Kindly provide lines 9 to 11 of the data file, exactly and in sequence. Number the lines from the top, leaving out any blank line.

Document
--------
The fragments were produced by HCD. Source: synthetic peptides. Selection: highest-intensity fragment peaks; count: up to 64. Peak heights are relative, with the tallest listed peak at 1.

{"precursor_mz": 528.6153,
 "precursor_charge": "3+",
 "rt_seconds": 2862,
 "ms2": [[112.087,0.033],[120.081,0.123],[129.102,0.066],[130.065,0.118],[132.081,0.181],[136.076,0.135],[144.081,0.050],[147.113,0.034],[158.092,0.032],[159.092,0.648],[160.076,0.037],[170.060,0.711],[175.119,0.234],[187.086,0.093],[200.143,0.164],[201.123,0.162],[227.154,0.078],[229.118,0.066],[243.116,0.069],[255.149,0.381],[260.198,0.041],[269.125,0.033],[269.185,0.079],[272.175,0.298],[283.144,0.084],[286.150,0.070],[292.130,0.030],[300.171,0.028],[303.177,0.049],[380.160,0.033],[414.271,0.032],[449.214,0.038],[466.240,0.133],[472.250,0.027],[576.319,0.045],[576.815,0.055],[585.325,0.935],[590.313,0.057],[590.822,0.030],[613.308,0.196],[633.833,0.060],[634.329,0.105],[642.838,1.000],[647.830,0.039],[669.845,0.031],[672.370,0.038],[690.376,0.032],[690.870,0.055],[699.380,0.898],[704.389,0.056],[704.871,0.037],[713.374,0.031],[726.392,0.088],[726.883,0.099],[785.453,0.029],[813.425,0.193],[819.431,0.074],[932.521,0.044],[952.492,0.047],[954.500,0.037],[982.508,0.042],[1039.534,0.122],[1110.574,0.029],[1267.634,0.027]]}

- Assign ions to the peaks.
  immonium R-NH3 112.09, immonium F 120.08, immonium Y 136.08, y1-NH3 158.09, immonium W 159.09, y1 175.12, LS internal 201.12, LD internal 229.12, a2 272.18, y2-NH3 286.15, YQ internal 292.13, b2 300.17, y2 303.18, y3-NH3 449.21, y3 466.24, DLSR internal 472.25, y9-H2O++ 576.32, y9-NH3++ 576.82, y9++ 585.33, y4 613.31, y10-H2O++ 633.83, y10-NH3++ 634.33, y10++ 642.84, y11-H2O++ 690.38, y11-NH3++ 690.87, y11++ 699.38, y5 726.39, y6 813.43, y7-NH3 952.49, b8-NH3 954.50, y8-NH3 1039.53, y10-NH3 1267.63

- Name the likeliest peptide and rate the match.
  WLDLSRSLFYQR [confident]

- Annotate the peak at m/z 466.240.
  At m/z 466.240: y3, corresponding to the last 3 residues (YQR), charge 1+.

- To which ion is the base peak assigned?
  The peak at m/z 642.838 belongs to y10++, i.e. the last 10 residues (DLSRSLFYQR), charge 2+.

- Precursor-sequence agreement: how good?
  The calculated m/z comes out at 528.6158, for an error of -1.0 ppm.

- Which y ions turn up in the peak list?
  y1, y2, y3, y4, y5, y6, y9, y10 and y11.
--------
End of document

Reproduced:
  WLDLSRSLFYQR [confident]

- Annotate the peak at m/z 466.240.
  At m/z 466.240: y3, corresponding to the last 3 residues (YQR), charge 1+.